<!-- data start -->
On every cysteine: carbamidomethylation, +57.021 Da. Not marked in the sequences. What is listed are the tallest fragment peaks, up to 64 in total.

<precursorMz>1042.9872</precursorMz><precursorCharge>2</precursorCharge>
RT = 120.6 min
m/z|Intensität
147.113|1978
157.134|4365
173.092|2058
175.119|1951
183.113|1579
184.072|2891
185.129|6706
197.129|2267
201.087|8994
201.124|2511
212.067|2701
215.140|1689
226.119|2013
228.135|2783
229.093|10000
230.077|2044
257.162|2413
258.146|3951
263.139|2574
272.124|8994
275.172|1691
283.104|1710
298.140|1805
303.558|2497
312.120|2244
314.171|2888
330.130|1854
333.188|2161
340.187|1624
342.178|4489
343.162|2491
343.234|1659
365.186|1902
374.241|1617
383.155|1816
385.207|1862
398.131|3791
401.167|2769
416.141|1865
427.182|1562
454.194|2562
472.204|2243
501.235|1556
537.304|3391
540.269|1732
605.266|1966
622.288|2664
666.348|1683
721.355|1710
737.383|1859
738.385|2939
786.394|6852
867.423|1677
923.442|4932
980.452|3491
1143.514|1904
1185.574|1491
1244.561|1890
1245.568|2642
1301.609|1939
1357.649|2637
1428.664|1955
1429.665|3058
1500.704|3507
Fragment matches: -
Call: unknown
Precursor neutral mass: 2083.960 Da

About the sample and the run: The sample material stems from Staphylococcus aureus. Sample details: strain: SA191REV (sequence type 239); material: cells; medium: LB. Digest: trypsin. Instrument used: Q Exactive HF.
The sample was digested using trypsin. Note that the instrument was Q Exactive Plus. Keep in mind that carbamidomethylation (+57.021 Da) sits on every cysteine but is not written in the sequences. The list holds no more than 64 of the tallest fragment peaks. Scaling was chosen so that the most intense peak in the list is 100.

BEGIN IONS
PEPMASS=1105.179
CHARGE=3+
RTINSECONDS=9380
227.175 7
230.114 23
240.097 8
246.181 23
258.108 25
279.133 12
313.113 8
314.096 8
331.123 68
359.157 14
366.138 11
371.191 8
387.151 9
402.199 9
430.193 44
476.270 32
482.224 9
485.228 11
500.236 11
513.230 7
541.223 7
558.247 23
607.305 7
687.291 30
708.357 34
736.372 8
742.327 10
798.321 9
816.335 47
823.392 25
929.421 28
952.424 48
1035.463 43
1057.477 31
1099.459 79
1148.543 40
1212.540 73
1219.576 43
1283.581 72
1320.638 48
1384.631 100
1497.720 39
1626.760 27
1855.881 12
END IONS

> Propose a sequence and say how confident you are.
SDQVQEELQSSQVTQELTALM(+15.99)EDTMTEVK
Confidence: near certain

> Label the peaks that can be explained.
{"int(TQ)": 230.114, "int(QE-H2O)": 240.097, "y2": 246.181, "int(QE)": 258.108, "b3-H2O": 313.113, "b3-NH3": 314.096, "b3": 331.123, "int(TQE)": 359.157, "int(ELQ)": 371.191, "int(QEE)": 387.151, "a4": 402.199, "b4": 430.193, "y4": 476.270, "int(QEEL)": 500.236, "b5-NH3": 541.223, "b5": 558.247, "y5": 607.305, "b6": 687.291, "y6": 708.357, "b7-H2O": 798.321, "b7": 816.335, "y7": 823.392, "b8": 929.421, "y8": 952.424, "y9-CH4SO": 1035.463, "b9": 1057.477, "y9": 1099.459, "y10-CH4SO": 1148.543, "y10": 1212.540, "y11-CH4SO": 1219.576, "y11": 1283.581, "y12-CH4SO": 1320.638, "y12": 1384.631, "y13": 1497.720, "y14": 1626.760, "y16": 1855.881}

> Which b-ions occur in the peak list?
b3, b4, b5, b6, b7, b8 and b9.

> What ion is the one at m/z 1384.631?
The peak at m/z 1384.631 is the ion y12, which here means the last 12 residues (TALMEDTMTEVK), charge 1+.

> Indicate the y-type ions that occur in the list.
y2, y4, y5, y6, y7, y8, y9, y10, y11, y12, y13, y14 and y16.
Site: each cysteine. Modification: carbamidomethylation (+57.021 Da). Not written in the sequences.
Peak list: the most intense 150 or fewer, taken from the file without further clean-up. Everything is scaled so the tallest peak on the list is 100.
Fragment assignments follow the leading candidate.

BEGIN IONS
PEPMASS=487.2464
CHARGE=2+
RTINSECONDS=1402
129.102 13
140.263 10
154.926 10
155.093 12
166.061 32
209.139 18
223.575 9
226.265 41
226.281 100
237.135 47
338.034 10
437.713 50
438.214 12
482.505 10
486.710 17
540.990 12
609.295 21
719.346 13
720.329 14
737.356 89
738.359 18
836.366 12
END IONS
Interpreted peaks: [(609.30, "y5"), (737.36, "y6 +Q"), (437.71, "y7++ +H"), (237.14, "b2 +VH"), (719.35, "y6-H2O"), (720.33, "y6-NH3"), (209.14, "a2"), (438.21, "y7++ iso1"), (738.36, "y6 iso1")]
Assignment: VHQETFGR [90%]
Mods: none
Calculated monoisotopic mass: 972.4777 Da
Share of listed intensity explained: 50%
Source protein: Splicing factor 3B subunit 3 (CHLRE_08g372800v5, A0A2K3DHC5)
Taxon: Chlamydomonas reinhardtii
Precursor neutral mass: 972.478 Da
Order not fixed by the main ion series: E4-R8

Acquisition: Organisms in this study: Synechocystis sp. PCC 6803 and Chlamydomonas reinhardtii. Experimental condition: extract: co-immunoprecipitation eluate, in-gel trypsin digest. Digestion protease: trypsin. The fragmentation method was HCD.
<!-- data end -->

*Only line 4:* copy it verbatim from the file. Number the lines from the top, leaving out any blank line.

m/z|Intensität